I have been a part of the Society of Toxicology (SOT) ToxScholar Program three times since I entered the field of toxicology. The first time was not as a speaker, but as one of the undergraduate students in the audience at Ashland University. Even though I was in the middle of obtaining my degree in toxicology, I did not know of the different and varied occupations toxicologists could pursue. Michael Madden, the SOT member who served as the ToxScholar ambassador to Ashland University, was—and still is—a Principle Investigator at the Human Studies Facility of the US Environmental Protection Agency (US EPA). He was neither an academic professor nor an investigator at a contract research organization, but an environmental health toxicologist researching how to prevent air pollution-induced disease in humans.
Phillip Wages presenting at Fort Lewis College
I chose to study toxicology as an undergraduate to distinguish myself in medical school applications, but Dr. Madden’s visit opened my eyes towards how a toxicologist could improve human health at a national or even global level. Needless to say, the ToxScholar Program, in part, helped me decide to become a toxicologist because I believed I could help more people through research than I could by opening my own practice.
Dr. Madden’s talk may have influenced my decision to go to graduate school, but I ultimately chose to join the Curriculum in Toxicology at the University of North Carolina (UNC)-Chapel Hill and complete my graduate studies at the Human Studies Facility of the US EPA in Dr. James Samet’s laboratory. It was during my graduate studies that I participated in the ToxScholar Program again, but this time as a speaker myself. I traveled to Fort Lewis College in Durango, Colorado, to talk about the multiple career opportunities available in the field of toxicology, but also to inspire scientifically interested undergraduates to think about toxicology by discussing the new and emerging questions in the field.
The third, and hopefully not the final time I was involved with the ToxScholar Program, was again as a speaker this past spring. This time I worked closely with another SOT member and colleague from the UNC Toxicology program, Jaime Mirowsky, who had recently been hired at the State University of New York College of Environmental Science and Forestry (SUNY-ESF) as an Assistant Professor. SUNY-ESF is and has historically been recognized as a specialized institution studying all aspects of the environment. According to Dr. Mirowsky, SUNY-ESF had initiated a new undergraduate environmental health major and had hired several new faculty members to teach courses within this major and conduct research with more human health relevance.
Through several conversations, we both thought it would be beneficial to see if she could host a ToxScholar visit for me. During the visit, I would meet with the environmental health undergraduates at SUNY-ESF to give them additional exposure in how to merge the fields of health and environmental science through toxicology and to discuss with faculty about research that is being done in the field of toxicology and the benefits of getting involved with SOT. During my visit, I had a busy schedule speaking with seven faculty members and over twenty undergraduates. Most—-if not all—of the faculty and students engaged with me on a range of topics including the research in which I am involved, the future of toxicology at large, and what someone should consider when applying for graduate programs. I truly do hope that, if nothing else, my visit opened the eyes of at least one person at SUNY-ESF to toxicology and that this individual will serve as a ToxScholar Ambassador.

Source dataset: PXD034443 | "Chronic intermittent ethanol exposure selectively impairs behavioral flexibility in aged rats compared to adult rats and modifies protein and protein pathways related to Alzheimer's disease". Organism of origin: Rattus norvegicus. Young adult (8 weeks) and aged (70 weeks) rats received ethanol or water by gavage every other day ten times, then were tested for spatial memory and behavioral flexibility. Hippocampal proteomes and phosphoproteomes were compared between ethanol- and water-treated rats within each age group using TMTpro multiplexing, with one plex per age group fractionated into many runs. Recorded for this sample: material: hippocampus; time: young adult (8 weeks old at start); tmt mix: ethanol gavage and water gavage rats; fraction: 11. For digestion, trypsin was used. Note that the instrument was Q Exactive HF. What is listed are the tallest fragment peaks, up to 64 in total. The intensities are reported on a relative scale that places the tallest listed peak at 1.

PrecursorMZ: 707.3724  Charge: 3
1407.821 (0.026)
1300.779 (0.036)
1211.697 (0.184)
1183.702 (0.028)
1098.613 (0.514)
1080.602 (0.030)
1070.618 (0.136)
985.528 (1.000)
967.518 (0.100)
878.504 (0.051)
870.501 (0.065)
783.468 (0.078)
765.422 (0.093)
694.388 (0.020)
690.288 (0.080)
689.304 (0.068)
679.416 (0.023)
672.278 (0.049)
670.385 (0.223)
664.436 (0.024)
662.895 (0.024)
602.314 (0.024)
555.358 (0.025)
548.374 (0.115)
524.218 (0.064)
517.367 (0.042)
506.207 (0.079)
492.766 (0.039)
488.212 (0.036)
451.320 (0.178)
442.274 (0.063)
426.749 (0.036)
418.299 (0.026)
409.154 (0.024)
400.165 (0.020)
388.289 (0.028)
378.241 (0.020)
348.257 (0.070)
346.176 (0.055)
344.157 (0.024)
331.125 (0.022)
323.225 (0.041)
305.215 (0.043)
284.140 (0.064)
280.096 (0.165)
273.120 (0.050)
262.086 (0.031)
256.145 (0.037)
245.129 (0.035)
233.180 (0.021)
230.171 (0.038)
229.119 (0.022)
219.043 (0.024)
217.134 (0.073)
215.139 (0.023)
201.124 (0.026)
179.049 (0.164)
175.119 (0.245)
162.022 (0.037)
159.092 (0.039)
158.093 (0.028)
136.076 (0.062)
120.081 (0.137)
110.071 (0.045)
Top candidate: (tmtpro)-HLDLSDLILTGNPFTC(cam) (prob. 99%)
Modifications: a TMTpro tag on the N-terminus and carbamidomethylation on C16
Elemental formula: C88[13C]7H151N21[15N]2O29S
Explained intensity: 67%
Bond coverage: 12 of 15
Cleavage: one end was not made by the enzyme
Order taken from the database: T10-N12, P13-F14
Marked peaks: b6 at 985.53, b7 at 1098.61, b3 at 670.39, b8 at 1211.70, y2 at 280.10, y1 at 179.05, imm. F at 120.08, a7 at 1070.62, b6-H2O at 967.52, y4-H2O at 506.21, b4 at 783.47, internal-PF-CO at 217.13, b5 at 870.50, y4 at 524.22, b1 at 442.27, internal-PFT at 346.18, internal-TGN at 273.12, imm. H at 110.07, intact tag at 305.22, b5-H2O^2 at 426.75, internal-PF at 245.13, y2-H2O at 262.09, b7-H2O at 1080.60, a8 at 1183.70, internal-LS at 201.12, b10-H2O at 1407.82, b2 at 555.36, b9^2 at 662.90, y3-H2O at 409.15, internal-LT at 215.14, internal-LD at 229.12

After my visit, Dr. Mirowsky had this to say about what impact the ToxScholar Program had on SUNY-ESF: “Similar to Dr. Wages, I have also been lucky enough to serve as a speaker for the ToxScholar Program, and I am very excited to be at an institution that can now host ToxScholar speakers. During his visit, I arranged for Dr. Wages to meet with several of the upper-level environmental health students—as well as students in environmental chemistry and environmental science—that were taking one of my classes. The students were really engaged and asked great questions about toxicology, graduate school, postdoctoral studies, and the challenges and great moments that can occur as an early-career scientist. Dr. Wages also got to meet with several faculty on campus within the Environmental Health Program and Chemistry Department. As both a past speaker and now a host, I think that the ToxScholar Program is a great asset to SOT and I hope to stay involved in the program during the course of my career.”